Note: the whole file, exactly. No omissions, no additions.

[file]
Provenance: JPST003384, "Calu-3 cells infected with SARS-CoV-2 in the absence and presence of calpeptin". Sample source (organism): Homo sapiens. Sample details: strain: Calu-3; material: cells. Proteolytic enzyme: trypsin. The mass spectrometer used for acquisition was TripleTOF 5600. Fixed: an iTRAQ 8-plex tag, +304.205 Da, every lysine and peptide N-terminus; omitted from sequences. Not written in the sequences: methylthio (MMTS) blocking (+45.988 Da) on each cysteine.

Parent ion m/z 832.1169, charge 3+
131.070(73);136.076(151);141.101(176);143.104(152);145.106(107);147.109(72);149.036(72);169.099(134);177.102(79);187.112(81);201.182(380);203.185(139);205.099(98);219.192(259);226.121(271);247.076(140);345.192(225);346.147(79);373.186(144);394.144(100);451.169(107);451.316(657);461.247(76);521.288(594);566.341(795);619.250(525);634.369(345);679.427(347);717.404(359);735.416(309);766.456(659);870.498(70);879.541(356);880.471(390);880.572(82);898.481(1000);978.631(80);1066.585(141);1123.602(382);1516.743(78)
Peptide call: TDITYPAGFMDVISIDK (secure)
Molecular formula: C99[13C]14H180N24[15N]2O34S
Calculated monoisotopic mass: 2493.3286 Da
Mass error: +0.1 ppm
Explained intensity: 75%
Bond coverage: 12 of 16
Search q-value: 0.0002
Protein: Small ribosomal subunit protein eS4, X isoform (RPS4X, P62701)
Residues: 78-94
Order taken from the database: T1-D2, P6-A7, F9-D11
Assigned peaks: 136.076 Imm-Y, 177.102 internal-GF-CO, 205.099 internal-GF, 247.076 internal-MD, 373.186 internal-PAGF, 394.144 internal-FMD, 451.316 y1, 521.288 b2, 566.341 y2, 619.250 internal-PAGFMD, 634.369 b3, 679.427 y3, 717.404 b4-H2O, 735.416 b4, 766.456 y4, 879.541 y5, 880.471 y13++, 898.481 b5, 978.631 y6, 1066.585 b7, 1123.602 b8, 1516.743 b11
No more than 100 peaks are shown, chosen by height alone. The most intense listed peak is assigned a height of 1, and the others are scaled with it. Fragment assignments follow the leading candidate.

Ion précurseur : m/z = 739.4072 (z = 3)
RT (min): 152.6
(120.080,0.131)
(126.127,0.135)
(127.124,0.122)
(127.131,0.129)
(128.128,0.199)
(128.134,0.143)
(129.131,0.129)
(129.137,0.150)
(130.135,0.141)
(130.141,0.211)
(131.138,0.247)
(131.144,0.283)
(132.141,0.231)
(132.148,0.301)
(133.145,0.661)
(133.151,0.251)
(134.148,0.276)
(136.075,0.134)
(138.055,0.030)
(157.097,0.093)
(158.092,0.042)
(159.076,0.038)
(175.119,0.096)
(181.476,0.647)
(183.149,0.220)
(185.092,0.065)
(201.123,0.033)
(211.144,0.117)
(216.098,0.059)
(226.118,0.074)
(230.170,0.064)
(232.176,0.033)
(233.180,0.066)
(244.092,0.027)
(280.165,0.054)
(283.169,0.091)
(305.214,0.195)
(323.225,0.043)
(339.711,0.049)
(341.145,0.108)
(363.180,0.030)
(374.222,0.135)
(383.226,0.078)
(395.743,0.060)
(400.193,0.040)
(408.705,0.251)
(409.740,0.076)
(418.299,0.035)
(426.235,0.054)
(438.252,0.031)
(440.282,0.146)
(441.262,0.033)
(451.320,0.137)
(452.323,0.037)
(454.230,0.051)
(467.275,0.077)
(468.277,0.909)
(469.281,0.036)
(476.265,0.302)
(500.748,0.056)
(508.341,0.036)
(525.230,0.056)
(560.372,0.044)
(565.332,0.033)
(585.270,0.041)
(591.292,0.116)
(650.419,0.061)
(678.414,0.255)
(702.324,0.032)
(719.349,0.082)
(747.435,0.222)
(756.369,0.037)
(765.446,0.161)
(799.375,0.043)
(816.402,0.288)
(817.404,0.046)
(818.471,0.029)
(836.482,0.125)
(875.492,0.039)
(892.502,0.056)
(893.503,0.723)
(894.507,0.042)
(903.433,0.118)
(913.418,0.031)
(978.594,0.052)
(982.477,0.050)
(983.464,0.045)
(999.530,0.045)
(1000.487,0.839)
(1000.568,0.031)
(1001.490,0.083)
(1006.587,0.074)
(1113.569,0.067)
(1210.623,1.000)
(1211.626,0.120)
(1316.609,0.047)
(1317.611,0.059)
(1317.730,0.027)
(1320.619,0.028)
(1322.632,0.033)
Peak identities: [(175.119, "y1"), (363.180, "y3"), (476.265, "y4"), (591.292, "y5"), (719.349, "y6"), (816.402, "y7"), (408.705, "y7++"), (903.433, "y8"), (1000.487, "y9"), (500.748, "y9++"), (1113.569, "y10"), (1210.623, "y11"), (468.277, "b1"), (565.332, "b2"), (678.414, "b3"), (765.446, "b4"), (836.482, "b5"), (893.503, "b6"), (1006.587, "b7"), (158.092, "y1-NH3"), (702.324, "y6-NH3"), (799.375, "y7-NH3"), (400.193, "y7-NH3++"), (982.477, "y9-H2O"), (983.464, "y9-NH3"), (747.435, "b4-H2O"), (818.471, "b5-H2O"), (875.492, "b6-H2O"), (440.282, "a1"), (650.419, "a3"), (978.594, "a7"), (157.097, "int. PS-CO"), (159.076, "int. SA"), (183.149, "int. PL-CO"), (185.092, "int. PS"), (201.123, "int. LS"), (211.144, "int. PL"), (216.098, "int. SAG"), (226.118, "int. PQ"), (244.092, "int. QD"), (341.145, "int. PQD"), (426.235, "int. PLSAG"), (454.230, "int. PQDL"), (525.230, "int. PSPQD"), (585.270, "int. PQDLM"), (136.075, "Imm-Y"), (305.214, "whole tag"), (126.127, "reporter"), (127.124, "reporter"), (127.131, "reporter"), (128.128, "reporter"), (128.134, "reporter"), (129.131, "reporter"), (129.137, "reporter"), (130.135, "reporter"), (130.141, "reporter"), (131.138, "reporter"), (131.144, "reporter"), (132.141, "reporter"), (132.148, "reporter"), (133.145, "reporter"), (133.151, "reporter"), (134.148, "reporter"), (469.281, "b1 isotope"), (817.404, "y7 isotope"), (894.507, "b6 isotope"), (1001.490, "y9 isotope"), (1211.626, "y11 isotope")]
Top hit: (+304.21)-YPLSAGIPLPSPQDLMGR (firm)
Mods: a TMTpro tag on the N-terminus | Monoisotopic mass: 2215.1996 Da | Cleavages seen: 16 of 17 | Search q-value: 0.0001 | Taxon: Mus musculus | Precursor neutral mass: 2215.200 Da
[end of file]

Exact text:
Provenance: JPST003384, "Calu-3 cells infected with SARS-CoV-2 in the absence and presence of calpeptin". Sample source (organism): Homo sapiens. Sample details: strain: Calu-3; material: cells. Proteolytic enzyme: trypsin. The mass spectrometer used for acquisition was TripleTOF 5600. Fixed: an iTRAQ 8-plex tag, +304.205 Da, every lysine and peptide N-terminus; omitted from sequences. Not written in the sequences: methylthio (MMTS) blocking (+45.988 Da) on each cysteine.

Parent ion m/z 832.1169, charge 3+
131.070(73);136.076(151);141.101(176);143.104(152);145.106(107);147.109(72);149.036(72);169.099(134);177.102(79);187.112(81);201.182(380);203.185(139);205.099(98);219.192(259);226.121(271);247.076(140);345.192(225);346.147(79);373.186(144);394.144(100);451.169(107);451.316(657);461.247(76);521.288(594);566.341(795);619.250(525);634.369(345);679.427(347);717.404(359);735.416(309);766.456(659);870.498(70);879.541(356);880.471(390);880.572(82);898.481(1000);978.631(80);1066.585(141);1123.602(382);1516.743(78)
Peptide call: TDITYPAGFMDVISIDK (secure)
Molecular formula: C99[13C]14H180N24[15N]2O34S
Calculated monoisotopic mass: 2493.3286 Da
Mass error: +0.1 ppm
Explained intensity: 75%
Bond coverage: 12 of 16
Search q-value: 0.0002
Protein: Small ribosomal subunit protein eS4, X isoform (RPS4X, P62701)
Residues: 78-94
Order taken from the database: T1-D2, P6-A7, F9-D11
Assigned peaks: 136.076 Imm-Y, 177.102 internal-GF-CO, 205.099 internal-GF, 247.076 internal-MD, 373.186 internal-PAGF, 394.144 internal-FMD, 451.316 y1, 521.288 b2, 566.341 y2, 619.250 internal-PAGFMD, 634.369 b3, 679.427 y3, 717.404 b4-H2O, 735.416 b4, 766.456 y4, 879.541 y5, 880.471 y13++, 898.481 b5, 978.631 y6, 1066.585 b7, 1123.602 b8, 1516.743 b11
No more than 100 peaks are shown, chosen by height alone. The most intense listed peak is assigned a height of 1, and the others are scaled with it. Fragment assignments follow the leading candidate.

Ion précurseur : m/z = 739.4072 (z = 3)
RT (min): 152.6
(120.080,0.131)
(126.127,0.135)
(127.124,0.122)
(127.131,0.129)
(128.128,0.199)
(128.134,0.143)
(129.131,0.129)
(129.137,0.150)
(130.135,0.141)
(130.141,0.211)
(131.138,0.247)
(131.144,0.283)
(132.141,0.231)
(132.148,0.301)
(133.145,0.661)
(133.151,0.251)
(134.148,0.276)
(136.075,0.134)
(138.055,0.030)
(157.097,0.093)
(158.092,0.042)
(159.076,0.038)
(175.119,0.096)
(181.476,0.647)
(183.149,0.220)
(185.092,0.065)
(201.123,0.033)
(211.144,0.117)
(216.098,0.059)
(226.118,0.074)
(230.170,0.064)
(232.176,0.033)
(233.180,0.066)
(244.092,0.027)
(280.165,0.054)
(283.169,0.091)
(305.214,0.195)
(323.225,0.043)
(339.711,0.049)
(341.145,0.108)
(363.180,0.030)
(374.222,0.135)
(383.226,0.078)
(395.743,0.060)
(400.193,0.040)
(408.705,0.251)
(409.740,0.076)
(418.299,0.035)
(426.235,0.054)
(438.252,0.031)
(440.282,0.146)
(441.262,0.033)
(451.320,0.137)
(452.323,0.037)
(454.230,0.051)
(467.275,0.077)
(468.277,0.909)
(469.281,0.036)
(476.265,0.302)
(500.748,0.056)
(508.341,0.036)
(525.230,0.056)
(560.372,0.044)
(565.332,0.033)
(585.270,0.041)
(591.292,0.116)
(650.419,0.061)
(678.414,0.255)
(702.324,0.032)
(719.349,0.082)
(747.435,0.222)
(756.369,0.037)
(765.446,0.161)
(799.375,0.043)
(816.402,0.288)
(817.404,0.046)
(818.471,0.029)
(836.482,0.125)
(875.492,0.039)
(892.502,0.056)
(893.503,0.723)
(894.507,0.042)
(903.433,0.118)
(913.418,0.031)
(978.594,0.052)
(982.477,0.050)
(983.464,0.045)
(999.530,0.045)
(1000.487,0.839)
(1000.568,0.031)
(1001.490,0.083)
(1006.587,0.074)
(1113.569,0.067)
(1210.623,1.000)
(1211.626,0.120)
(1316.609,0.047)
(1317.611,0.059)
(1317.730,0.027)
(1320.619,0.028)
(1322.632,0.033)
Peak identities: [(175.119, "y1"), (363.180, "y3"), (476.265, "y4"), (591.292, "y5"), (719.349, "y6"), (816.402, "y7"), (408.705, "y7++"), (903.433, "y8"), (1000.487, "y9"), (500.748, "y9++"), (1113.569, "y10"), (1210.623, "y11"), (468.277, "b1"), (565.332, "b2"), (678.414, "b3"), (765.446, "b4"), (836.482, "b5"), (893.503, "b6"), (1006.587, "b7"), (158.092, "y1-NH3"), (702.324, "y6-NH3"), (799.375, "y7-NH3"), (400.193, "y7-NH3++"), (982.477, "y9-H2O"), (983.464, "y9-NH3"), (747.435, "b4-H2O"), (818.471, "b5-H2O"), (875.492, "b6-H2O"), (440.282, "a1"), (650.419, "a3"), (978.594, "a7"), (157.097, "int. PS-CO"), (159.076, "int. SA"), (183.149, "int. PL-CO"), (185.092, "int. PS"), (201.123, "int. LS"), (211.144, "int. PL"), (216.098, "int. SAG"), (226.118, "int. PQ"), (244.092, "int. QD"), (341.145, "int. PQD"), (426.235, "int. PLSAG"), (454.230, "int. PQDL"), (525.230, "int. PSPQD"), (585.270, "int. PQDLM"), (136.075, "Imm-Y"), (305.214, "whole tag"), (126.127, "reporter"), (127.124, "reporter"), (127.131, "reporter"), (128.128, "reporter"), (128.134, "reporter"), (129.131, "reporter"), (129.137, "reporter"), (130.135, "reporter"), (130.141, "reporter"), (131.138, "reporter"), (131.144, "reporter"), (132.141, "reporter"), (132.148, "reporter"), (133.145, "reporter"), (133.151, "reporter"), (134.148, "reporter"), (469.281, "b1 isotope"), (817.404, "y7 isotope"), (894.507, "b6 isotope"), (1001.490, "y9 isotope"), (1211.626, "y11 isotope")]
Top hit: (+304.21)-YPLSAGIPLPSPQDLMGR (firm)
Mods: a TMTpro tag on the N-terminus | Monoisotopic mass: 2215.1996 Da | Cleavages seen: 16 of 17 | Search q-value: 0.0001 | Taxon: Mus musculus | Precursor neutral mass: 2215.200 Da